On Feb. 11, 1858, a young, Bernadette Soubirous, a poor French girl, was collecting firewood near a grotto with her sister and another friend.
As she looked up, she had a vision of a beautiful lady,” wearing a white dress, a blue girdle and a yellow rose on each foot, the same color as the chain of her Rosary.”
When Bernadette returned home, she told her parents what she had seen, and taken aback, they forbade her from going back to the grotto. A few days later, however, Bernadette was allowed to return to the grotto, and the Lady appeared to her again. On her third visit to the spot, the Lady asked Bernadette to come back to the grotto every day for the next two weeks.
During the subsequent visits, the Lady asked for a chapel to be built on the grounds. There, Bernadette could pray for the conversion of sinners, and she could drink the spring water that flowed from the grotto.
When word of her apparitions had spread, Bernadette was detained, interrogated and harassed by the civil authorities as if she were a common criminal. Even so, Bernadette endured saying, “There was something in me that enabled me to rise above everything. I was tackled from all sides, but nothing mattered, and I was not afraid.”
Eventually the villagers, came to the girl’s rescue and demanded that she be released.
The townspeople believed that Bernadette had seen the Blessed Virgin, and they also came to the grotto to pray. The water that flowed from the grotto was found to have miraculous healing properties.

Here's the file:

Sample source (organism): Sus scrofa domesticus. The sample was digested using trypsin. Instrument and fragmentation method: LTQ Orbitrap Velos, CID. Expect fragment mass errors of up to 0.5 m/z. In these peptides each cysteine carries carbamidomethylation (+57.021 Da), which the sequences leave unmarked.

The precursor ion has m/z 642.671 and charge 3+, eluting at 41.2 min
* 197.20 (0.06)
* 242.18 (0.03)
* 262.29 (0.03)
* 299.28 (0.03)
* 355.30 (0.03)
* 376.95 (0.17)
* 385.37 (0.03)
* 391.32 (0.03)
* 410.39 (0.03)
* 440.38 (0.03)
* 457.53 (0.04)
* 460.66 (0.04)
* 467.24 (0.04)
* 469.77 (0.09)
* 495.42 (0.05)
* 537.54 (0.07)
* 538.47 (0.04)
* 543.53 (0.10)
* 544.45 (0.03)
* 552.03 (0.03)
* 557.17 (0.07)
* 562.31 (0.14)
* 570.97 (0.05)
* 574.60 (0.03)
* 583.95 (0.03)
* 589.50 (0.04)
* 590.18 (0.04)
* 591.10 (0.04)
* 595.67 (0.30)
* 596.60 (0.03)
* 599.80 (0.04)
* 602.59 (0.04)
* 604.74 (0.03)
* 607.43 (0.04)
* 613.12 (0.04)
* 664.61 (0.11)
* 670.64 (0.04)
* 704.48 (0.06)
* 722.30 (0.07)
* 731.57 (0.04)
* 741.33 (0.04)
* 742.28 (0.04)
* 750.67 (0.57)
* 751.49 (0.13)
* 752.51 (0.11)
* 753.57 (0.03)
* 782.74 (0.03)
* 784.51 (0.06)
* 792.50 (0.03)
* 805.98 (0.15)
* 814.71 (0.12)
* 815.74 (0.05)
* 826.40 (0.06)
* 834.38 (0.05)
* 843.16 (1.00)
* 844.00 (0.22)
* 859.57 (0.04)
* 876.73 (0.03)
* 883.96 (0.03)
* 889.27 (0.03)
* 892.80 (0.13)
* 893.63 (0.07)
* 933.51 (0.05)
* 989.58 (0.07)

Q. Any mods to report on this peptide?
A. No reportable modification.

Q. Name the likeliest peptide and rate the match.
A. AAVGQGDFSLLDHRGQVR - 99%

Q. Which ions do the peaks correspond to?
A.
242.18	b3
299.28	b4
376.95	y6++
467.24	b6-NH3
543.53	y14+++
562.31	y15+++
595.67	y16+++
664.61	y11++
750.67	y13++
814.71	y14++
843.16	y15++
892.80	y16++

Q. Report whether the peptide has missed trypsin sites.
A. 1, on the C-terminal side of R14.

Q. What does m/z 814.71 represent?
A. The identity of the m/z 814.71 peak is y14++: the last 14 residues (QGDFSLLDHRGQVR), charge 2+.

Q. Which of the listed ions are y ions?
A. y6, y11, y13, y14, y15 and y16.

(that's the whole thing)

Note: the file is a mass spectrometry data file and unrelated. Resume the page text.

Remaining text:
On March 25, the Feast of the Annunciation, the Lady appeared at the grotto again, saying, “I am the Immaculate Conception.” They were the last words that the apparition shared with Bernadette.
The Marian dogma of the Immaculate Conception had only recently been pronounced by Pope Pius IX a few years previous, on Dec. 8, 1854. This infallibly defined dogma declared that the Blessed Virgin Mary, from the first moment of her conception, by a singular grace and privilege of almighty God, and in view of the merits of Jesus Christ, Savior of the human race, was preserved free from every stain of original sin is a doctrine revealed by God and, for this reason, must be firmly and constantly believed by all the faithful.”
Bernadette suffered greatly through her chronic poor health, as well as through the jealousy and suspicion from others because she was given the grace of visits from the Blessed Mother. She was not surprised as during one of their conversations Our Lady had told her, “I do not promise to make you happy in this world, but in the other.”
Four years after Our Lady of Lourdes appeared to St. Bernadette, the local bishop ruled that the apparitions were authentic. St. Bernadette eventually entered a religious house where she continued to suffer physically, uniting her suffering to Christ, and died at an early age.
A beautiful church has been erected on the grounds near the grotto at Lourdes. After Rome and the Holy Land, Lourdes, France, is the most popular place of pilgrimage for Catholic faithful. The water of Lourdes is readily available to all pilgrims, and numerous healings have been medically documented to have occurred there, as well as conversions to the faith because of these miracles.
St. Bernadette’s feast day is Feb. 18th.
Adapted by A. J. Valentini from: The Story of St. Bernadette and Our Lady of Lourdes. (2013, February). The Catholic Company. https://www.catholiccompany.com/magazine/february-11-our-lady-of-lourdes-5986